“LA is the loneliest and most brutal of American cities; NY gets god-awful cold in the winter but there’s a feeling of wacky comradeship somewhere in some streets. LA is a jungle”
― Jack Kerouac
I agree, Jack.
I didn’t warm to the “classic” LA much. We spent three days there but after the empty spaces and the wilderness of Arizona I found LA quite suffocating and heartless.
We started by ticking the expected boxes: Hollywood, Beverly Hills, Rodeo Drive, the Walk of Fame, the Chinese Theatre with handprints and footprints of movie stars. I wasn’t particularly impressed, though, maybe having seen it all on TV and movies was part of the spoilt surprise.
I preferred the old part of town – part of El Pueblo de Los Angeles Historical Monument – to the modern one. The old and sometimes rundown buildings had more character. The old Mexican quarter was colourful and full of life. And then there was Little Tokyo, a part of town that was declared a National Historic Landmark District in 1995.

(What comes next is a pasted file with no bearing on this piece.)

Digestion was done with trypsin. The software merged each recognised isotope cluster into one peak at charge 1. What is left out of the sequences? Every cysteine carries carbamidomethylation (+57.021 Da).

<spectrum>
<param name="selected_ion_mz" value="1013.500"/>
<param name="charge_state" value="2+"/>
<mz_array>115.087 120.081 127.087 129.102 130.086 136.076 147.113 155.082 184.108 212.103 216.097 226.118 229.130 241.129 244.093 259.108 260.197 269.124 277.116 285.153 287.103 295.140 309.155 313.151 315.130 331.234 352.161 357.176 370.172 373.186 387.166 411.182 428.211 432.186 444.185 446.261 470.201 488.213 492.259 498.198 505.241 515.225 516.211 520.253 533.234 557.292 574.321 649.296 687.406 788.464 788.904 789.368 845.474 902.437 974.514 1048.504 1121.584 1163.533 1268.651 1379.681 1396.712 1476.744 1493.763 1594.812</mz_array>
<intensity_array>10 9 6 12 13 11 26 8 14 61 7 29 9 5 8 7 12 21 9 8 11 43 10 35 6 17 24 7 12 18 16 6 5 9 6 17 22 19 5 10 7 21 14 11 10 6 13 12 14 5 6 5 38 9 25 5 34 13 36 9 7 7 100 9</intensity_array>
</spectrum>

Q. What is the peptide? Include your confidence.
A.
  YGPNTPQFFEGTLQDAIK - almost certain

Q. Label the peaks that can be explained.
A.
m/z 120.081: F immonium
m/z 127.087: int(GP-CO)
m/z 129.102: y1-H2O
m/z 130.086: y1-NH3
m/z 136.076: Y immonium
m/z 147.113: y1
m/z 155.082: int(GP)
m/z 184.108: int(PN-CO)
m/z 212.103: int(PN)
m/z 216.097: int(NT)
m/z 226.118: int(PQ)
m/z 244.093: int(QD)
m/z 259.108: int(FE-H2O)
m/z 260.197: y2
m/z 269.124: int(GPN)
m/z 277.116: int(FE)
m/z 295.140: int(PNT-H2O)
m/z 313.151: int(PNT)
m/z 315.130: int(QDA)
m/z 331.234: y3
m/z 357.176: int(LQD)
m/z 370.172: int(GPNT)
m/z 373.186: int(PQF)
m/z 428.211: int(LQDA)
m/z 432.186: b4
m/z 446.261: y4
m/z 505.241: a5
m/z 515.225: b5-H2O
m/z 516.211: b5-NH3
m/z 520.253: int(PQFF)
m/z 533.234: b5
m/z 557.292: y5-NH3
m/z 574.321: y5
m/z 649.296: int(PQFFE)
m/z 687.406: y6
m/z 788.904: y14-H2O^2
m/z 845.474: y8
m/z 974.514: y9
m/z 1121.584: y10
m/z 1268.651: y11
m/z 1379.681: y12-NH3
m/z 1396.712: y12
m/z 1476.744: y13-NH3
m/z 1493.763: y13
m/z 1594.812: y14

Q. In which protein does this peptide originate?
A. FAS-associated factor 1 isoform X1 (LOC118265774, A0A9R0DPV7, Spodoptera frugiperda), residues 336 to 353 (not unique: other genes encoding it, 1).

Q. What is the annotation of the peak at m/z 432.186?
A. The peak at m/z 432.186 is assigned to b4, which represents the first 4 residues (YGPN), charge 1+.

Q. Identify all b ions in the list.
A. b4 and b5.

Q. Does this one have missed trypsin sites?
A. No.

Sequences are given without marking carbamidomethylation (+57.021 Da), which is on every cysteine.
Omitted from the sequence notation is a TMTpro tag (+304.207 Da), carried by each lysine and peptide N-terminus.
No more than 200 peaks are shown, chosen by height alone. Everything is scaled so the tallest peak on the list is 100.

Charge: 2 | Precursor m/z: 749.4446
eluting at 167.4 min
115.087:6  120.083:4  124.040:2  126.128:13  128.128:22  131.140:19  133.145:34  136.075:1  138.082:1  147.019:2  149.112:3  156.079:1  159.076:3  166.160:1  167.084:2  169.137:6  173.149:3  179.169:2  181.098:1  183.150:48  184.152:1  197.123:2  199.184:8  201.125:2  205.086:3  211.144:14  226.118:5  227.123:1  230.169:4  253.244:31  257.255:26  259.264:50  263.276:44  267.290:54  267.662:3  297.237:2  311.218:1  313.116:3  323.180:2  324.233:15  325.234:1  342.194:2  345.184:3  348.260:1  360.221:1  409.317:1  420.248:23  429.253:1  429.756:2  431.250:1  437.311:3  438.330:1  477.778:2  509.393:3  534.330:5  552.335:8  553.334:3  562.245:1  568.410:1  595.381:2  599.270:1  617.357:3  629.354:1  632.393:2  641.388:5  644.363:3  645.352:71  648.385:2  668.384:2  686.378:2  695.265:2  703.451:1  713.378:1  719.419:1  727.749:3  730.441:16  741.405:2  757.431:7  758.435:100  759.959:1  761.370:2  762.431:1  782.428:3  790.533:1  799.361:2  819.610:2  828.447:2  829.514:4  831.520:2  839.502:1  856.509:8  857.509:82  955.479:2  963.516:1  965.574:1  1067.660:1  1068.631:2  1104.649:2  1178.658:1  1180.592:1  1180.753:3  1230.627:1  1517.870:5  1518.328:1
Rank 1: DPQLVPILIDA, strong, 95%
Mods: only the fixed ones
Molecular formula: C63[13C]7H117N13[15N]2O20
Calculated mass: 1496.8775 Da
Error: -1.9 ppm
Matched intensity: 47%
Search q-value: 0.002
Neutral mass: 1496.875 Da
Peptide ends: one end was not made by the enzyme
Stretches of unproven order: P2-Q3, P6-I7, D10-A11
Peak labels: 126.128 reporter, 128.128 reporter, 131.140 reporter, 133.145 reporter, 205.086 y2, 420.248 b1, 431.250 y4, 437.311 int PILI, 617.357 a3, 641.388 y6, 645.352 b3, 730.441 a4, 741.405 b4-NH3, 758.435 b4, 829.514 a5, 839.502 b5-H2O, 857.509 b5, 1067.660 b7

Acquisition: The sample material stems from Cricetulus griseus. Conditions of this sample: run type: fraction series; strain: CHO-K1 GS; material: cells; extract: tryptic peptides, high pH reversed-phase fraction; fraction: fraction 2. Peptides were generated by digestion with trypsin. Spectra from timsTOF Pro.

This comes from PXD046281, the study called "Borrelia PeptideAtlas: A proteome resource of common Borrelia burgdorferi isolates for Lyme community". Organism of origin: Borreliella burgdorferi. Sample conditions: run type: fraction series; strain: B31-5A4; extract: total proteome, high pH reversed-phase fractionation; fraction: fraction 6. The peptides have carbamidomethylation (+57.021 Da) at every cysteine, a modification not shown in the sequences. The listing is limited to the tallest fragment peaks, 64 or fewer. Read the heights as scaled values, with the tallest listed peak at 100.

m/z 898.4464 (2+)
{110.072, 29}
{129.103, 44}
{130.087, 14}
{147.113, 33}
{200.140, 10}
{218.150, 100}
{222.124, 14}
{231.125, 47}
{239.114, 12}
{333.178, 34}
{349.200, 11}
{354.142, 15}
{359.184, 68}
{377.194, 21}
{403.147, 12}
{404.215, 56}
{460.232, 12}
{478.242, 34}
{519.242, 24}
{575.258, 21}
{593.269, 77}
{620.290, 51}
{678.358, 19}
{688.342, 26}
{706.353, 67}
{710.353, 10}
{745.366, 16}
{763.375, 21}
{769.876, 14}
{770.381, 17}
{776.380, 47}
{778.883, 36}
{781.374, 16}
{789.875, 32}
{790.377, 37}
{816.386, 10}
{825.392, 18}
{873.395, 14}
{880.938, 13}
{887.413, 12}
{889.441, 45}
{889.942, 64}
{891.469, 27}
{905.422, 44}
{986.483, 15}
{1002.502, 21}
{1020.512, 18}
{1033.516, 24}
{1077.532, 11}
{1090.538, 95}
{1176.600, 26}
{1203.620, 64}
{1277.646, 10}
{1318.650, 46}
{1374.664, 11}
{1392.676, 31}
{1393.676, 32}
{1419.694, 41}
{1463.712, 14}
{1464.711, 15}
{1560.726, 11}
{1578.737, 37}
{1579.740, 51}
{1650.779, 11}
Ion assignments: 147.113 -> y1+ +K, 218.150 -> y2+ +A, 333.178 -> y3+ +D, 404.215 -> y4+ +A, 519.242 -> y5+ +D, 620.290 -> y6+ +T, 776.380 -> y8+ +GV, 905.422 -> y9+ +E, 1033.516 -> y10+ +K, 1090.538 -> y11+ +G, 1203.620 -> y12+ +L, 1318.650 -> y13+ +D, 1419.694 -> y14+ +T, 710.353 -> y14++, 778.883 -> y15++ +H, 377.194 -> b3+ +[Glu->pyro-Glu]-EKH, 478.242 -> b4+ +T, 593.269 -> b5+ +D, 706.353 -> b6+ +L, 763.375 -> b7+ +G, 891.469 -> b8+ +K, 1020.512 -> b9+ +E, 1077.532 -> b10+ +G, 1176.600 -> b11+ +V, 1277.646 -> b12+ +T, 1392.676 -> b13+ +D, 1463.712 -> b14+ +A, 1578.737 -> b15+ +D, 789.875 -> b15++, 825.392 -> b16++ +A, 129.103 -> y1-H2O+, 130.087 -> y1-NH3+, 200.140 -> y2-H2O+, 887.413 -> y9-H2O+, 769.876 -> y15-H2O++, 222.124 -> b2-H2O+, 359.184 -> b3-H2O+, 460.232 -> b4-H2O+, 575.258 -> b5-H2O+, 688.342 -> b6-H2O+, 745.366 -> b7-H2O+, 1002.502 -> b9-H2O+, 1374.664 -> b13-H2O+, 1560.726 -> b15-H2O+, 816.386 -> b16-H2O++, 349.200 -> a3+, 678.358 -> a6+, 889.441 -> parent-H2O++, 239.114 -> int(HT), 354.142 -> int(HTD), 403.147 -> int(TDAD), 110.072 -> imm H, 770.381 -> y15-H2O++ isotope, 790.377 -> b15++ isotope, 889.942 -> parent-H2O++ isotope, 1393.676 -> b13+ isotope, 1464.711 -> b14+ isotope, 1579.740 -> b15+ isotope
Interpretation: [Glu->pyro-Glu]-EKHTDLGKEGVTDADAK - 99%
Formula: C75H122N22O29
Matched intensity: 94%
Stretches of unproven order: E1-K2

And I can save the beachfront neighbourhoods too.
Venice Beach is a crazy enclave full of eccentric characters. It reminded me a bit of Camden Town in London (with a beachfront though). Rollerskating and cycling along the promenade seem the national sport here.
Santa Monica – with its world famous Pier – is where Route 66 ends, as well as a wealthy area with some nice seaside cafes and bars. And did you know that the original “Muscle Beach”, home to physical fitness by the seaside, is located here?
Malibu, another residential area for the rich and wealthy, has a beautiful coastline and an ecosystem (Malibu lagoon) featuring wetlands, flower gardens and sandy beaches. And pelicans!
After 16 days on the road, our trip terminated in Los Angeles.
I had a last minute haircut at a Mexican hairdresser by the motel then headed to LAX airport for my flight back to Europe.
With a bag full of memories that will last a lifetime!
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